The huge increase in Travis County alone is enough to bring the city closer to the leagues of other big cities, jumping above San Francisco and San Jose, California and Jacksonville, Florida in the ranks of most populous.
An increase of more than half a million people in the metro area puts it as the 29th largest, an increase of one spot from last year.
However, in terms of just population growth compared to last July, Austin was beaten by a few other Texas cities: Dallas ranked first in the U.S. with an increase of 119,748 and Houston took third, gaining 91,078. Austin ranked fourth with a growth spurt of 67,197, averaging out to 184 new people per day including natural increase, or the difference caused by births and deaths.
Overall, Texas gained the most residents out of all other U.S. states.
With companies like Tesla, which has promised to hire 10,000 people at the new Gigafactory, Oracle, Samsung and Google putting down roots in Austin and Texas tax breaks and lack of personal income tax, it's no surprise companies and people are flocking to the Lone Star State.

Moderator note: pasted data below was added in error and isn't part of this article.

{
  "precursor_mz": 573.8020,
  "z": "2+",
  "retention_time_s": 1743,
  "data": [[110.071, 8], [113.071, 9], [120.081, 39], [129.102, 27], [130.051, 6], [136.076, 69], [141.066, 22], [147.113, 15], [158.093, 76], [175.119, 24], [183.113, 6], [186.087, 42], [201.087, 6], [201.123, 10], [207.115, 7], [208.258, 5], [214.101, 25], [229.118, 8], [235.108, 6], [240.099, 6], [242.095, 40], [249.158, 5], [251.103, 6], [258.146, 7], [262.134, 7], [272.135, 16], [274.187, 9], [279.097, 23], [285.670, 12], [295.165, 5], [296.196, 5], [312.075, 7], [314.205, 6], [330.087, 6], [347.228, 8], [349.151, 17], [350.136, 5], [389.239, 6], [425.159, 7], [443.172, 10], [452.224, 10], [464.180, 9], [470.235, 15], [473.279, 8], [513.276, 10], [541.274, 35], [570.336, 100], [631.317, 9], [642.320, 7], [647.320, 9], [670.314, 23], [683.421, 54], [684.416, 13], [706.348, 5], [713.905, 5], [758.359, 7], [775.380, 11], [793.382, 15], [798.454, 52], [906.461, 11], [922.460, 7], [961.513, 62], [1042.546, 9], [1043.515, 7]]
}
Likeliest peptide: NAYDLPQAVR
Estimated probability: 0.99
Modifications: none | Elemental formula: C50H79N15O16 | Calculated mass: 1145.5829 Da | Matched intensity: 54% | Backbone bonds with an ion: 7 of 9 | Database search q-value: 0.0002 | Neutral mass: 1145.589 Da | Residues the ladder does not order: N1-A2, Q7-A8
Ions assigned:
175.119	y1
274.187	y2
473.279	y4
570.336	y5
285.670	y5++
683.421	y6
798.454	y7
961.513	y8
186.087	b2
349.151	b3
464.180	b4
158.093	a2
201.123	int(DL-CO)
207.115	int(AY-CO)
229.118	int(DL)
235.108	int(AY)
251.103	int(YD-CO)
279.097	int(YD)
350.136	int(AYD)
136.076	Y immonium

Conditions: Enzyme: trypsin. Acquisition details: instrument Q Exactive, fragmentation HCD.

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This week, Austin FC Head Coach Josh Wolff returns to a team that has his name plastered on their stadium walls.
Wolff, Sporting Kansas City's fourth-place all-time scorer, is returning home to Kansas City, but this time, he's the opponent as Austin FC looks to up their win streak to three straight games.
The MLS is abuzz with Austin FC's quick rise in the standings—predicted to just maybe crack the playoffs, the club is already ninth in Week 4's MLS Power Rankings and fourth in the West. The club is coming off of a breakout 3-1 win over the Colorado Rapids and a slower-paced, but still decisive, victory over Minnesota United FC.
It's only the start, however. The club is facing a few injuries, and Wolff predicts that clubs are going to try to crack the league's golden team. "We want to play a certain way and some teams want to destroy that," Wolff said.
Here's what to expect for Austin FC's fourth-ever match on the road this weekend.
What to expect
A founding MLS member, Sporting KC has been around since they were the Sporting KC Wizards in 1995. They're not having the greatest start, however. KC has given up five goals and scored three so far, most notably losing 3-1 to an on-fire Real Salt Lake on Saturday.